The Forest Service must take another look at a mining project it approved in the Coronado National Forest, following a federal judge's decision that found the service improperly excluded the project from NEPA review (Defenders of Wildlife v. U.S. Forest Service, 14-2446-TUC-RM, D. Ariz.).
The now-postponed Sunnyside Project, proposed by Regal Resources, would involve "six temporary drill sites to assess copper mineralization," U.S. District Judge Rosemary Márquez said in her order, issued yesterday (Sept. 15).
"USFS’s determination that the project can be completed in one year or less is unsupported by the record. Therefore, USFS’s approval of the project using the categorical exclusion for short-term mineral explorations pursuant to 36 C.F.R. § 220.6(e)(8) was arbitrary and capricious," she said.
The service had approved the project in April after consulting with the Fish and Wildlife Service and concluding that the project would not adversely affect endangered species, including the western yellow-billed cuckoo. The plaintiffs, including the Patagonia Area Resource Alliance, filed a supplemental complaint that dropped the ESA claims.
It turned out that NEPA was enough.
"The decision authorized Regal Resources to run its drill rigs for at least five months in sensitive endangered species’ habitat," Defenders of Wildlife said in a news release announcing the judge's decision. "Loud mineral drilling operations and construction would occur 24 hours a day, seven days a week (using artificial lighting at night) with total project operations and reclamation lasting up to three years."
The Forest Service did not adequately explain why "potential effects to the Mexican spotted owl are certain to be environmentally insignificant," the judge said. "[T]he administrative record indicates that the effects of the Sunnyside Project’s nighttime lighting on the Mexican spotted owl are uncertain, and that negative effects on the owl from project noise can be anticipated in up to 26% of the owl’s non-breeding territory."
In addition, she said, "USFS’s determination that the Sunnyside Project will not have significant environmental effects is based in large part upon the anticipated ability of listed species, such as the ocelot and jaguar, to avoid the affected area during project activities. This basis for USFS’s determination is undermined by the [Forest Service's] revised Decision Memorandum’s failure to consider the Sunnyside Project’s cumulative effects in relation to other temporally and geographically similar mineral exploration projects."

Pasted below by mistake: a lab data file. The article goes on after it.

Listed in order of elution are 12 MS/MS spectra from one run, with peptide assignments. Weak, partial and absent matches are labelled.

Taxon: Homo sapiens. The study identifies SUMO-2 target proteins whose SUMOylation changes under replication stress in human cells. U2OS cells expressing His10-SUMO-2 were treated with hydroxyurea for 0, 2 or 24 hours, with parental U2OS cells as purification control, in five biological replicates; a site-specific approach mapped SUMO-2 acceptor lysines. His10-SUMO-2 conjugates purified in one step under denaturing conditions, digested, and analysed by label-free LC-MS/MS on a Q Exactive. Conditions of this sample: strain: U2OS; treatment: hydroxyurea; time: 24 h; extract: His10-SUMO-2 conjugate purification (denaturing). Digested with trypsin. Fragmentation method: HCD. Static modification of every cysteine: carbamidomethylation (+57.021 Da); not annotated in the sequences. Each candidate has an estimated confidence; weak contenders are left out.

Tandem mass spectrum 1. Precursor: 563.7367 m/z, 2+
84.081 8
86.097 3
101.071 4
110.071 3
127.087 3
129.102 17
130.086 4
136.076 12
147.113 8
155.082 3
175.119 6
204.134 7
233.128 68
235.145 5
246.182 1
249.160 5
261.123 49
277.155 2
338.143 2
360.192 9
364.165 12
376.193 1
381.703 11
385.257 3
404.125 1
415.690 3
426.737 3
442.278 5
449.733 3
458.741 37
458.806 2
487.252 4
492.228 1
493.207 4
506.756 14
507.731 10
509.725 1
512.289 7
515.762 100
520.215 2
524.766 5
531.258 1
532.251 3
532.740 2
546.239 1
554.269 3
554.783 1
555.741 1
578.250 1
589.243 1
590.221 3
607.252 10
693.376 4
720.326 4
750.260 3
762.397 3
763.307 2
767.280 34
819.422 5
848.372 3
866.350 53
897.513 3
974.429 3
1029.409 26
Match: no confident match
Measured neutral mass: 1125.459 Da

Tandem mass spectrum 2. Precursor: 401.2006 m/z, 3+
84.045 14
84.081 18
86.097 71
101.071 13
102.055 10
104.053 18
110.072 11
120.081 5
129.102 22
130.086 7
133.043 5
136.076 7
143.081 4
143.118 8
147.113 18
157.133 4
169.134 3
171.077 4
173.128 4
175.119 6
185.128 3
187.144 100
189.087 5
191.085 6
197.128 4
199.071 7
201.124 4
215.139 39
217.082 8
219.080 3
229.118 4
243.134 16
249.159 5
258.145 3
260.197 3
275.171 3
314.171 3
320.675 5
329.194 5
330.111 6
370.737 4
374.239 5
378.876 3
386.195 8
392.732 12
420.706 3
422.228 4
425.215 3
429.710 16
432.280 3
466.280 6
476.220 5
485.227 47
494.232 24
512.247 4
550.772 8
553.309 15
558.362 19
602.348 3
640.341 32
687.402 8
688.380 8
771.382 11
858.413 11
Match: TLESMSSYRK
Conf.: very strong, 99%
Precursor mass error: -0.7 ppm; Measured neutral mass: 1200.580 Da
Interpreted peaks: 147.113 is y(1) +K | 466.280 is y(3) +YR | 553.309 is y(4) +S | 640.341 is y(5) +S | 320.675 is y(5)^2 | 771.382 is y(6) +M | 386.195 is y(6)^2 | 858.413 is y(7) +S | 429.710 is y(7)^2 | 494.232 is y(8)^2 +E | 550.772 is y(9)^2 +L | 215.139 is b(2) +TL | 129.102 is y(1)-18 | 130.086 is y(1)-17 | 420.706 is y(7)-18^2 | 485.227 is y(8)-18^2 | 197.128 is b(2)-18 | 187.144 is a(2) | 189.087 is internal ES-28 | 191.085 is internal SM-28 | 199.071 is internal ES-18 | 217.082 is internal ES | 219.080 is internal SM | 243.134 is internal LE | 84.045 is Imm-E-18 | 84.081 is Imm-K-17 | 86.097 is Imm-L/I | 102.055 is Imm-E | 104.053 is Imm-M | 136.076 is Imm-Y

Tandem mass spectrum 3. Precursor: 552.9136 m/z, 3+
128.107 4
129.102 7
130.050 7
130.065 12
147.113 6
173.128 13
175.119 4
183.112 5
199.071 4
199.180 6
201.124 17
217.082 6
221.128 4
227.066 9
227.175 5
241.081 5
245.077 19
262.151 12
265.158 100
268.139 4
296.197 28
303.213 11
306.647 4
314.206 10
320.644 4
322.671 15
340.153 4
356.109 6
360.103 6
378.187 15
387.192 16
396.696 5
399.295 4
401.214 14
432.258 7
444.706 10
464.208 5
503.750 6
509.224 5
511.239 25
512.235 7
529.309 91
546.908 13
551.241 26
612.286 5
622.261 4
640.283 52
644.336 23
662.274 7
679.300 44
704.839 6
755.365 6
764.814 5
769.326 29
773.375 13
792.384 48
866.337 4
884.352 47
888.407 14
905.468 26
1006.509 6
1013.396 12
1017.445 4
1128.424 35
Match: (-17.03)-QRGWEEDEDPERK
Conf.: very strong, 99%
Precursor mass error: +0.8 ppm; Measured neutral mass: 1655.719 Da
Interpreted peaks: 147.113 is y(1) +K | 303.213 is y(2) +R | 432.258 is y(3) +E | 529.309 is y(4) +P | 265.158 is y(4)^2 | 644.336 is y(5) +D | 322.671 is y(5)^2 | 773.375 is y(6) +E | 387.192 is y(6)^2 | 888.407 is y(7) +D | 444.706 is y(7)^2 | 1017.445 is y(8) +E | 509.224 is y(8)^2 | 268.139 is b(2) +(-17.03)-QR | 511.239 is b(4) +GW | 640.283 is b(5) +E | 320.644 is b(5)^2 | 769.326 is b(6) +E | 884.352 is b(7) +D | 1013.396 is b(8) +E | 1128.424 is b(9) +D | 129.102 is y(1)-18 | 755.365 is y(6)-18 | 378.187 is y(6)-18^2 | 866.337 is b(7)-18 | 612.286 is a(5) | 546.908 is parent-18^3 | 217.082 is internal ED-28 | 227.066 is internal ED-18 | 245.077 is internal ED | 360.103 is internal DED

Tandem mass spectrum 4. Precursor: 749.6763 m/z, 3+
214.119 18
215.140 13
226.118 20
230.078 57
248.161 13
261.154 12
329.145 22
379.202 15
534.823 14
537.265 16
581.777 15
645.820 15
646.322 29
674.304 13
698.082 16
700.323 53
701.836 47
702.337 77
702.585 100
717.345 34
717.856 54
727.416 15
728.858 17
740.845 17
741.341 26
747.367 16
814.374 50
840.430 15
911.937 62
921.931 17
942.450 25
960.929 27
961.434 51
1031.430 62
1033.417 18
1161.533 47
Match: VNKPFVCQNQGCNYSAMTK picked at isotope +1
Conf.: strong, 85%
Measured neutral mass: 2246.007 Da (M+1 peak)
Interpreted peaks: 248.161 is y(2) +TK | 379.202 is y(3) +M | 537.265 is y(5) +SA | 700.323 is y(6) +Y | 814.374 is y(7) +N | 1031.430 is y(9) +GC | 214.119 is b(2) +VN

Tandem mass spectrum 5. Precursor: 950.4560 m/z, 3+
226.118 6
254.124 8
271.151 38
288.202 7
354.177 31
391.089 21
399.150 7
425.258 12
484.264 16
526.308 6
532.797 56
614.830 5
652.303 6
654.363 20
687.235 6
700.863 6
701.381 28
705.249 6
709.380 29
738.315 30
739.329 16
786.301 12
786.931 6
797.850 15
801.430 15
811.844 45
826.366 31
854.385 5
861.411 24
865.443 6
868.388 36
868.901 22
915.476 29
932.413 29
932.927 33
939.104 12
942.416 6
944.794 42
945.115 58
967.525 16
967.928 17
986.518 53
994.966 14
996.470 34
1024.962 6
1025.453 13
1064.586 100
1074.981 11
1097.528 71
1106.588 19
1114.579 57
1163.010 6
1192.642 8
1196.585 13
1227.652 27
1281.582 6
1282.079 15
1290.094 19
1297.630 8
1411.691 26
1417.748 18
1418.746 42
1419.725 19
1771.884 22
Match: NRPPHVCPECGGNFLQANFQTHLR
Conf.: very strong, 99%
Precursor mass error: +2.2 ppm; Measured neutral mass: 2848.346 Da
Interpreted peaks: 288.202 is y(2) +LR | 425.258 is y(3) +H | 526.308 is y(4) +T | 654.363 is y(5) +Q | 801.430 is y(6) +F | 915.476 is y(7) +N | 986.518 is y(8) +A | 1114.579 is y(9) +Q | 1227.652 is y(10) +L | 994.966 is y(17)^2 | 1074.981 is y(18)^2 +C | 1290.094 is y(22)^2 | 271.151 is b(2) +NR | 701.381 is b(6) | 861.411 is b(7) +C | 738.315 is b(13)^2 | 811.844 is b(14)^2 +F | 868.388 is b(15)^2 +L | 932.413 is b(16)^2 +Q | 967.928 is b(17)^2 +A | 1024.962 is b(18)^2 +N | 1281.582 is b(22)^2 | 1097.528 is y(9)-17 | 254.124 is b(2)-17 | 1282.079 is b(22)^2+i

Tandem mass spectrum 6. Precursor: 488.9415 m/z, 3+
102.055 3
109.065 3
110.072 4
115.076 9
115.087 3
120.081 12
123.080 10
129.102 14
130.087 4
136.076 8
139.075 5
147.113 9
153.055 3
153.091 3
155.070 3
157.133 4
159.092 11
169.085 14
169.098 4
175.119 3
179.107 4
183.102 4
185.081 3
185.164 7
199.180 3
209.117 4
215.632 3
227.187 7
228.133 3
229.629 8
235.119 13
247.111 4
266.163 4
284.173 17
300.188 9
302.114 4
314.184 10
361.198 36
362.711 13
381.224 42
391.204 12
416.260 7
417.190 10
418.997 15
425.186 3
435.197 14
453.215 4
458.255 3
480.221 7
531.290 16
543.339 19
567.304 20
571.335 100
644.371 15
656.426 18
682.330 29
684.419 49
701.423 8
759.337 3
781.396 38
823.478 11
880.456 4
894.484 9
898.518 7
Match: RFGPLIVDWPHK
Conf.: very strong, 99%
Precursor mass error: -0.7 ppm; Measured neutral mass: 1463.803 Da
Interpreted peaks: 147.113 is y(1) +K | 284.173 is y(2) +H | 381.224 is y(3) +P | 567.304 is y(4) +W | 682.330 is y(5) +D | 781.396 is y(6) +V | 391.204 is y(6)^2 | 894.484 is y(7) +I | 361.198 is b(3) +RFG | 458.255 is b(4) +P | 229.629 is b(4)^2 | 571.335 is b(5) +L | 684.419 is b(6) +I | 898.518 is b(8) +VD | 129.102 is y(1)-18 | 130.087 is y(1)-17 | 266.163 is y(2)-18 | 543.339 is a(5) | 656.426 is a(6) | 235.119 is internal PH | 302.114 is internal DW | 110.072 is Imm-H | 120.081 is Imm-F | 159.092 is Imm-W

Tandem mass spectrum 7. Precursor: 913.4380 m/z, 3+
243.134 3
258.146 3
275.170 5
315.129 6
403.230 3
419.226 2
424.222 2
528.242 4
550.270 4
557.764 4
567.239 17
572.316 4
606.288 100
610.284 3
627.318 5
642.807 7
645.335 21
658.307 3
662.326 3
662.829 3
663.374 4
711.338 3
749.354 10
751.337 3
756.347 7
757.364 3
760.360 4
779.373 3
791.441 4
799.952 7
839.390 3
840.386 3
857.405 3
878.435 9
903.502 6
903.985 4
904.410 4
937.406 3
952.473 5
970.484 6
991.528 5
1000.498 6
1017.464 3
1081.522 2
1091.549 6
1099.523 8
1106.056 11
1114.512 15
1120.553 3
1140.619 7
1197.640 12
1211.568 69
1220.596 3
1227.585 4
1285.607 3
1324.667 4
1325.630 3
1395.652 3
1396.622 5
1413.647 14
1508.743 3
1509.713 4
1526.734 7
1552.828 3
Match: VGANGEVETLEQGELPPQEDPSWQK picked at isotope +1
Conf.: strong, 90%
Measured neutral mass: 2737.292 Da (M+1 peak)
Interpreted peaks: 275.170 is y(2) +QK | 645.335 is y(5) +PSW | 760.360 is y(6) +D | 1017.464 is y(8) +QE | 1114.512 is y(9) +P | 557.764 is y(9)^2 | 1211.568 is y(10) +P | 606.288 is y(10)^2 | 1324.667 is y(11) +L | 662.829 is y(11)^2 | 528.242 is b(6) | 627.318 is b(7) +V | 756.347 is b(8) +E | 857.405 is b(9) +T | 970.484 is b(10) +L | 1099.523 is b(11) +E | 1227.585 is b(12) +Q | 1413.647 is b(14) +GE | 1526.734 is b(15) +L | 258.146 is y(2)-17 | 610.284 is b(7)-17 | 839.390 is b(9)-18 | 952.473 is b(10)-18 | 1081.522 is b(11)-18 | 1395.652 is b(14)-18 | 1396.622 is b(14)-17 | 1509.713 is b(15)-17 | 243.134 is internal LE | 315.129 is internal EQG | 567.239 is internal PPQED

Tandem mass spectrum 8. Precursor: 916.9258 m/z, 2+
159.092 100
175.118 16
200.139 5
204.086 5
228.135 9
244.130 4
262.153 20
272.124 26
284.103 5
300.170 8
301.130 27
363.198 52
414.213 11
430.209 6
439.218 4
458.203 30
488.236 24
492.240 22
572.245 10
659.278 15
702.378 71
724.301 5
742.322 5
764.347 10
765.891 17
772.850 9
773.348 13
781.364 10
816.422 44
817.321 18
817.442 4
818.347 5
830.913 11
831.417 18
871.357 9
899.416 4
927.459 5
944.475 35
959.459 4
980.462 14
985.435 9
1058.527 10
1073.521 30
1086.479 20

Regarding cumulative impacts, the judge said, "While the ESA definition of cumulative effects ignores future federal actions (see 50 C.F.R. § 402.02), the broader NEPA definition looks to 'the incremental impact of the action when added to [all] other past, present, and reasonably foreseeable future actions.' 40 C.F.R. § 1508.7. In relying upon the revised [Biological Assessment's] EPA [sic: Judge surely meant to write "ESA"] cumulative impact analysis, the revised Decision Memorandum failed to conduct a proper cumulative impact analysis under NEPA."
"[I]n finding that the Sunnyside Project was not likely to adversely affect listed species, USFS and USFWS relied heavily on the project’s limited temporal and geographic scope. The record indicates that the Hermosa Project will have similar environmental effects as the Sunnyside Project, meaning the environmental disturbances from the projects will exist over a larger geographical area and a larger temporal timeframe than that analyzed in the revised Decision Memorandum. Even if the projects will not temporally overlap, USFS has not shown that its failure to analyze the cumulative impact of the Sunnyside and Hermosa projects clearly had no bearing on its conclusion that the Sunnyside Project would not have cumulatively significant environmental effects."
USFS also "failed to clearly show" that the two projects won't occur at the same time. The Hermosa Project is due to start in November.
"The argument that the Sunnyside Project and the Hermosa Project will have no cumulative impacts because they will not temporally overlap is a post hoc rationalization unsupported by the information available to USFS at the time it issued its revised Decision Memorandum," Márquez wrote.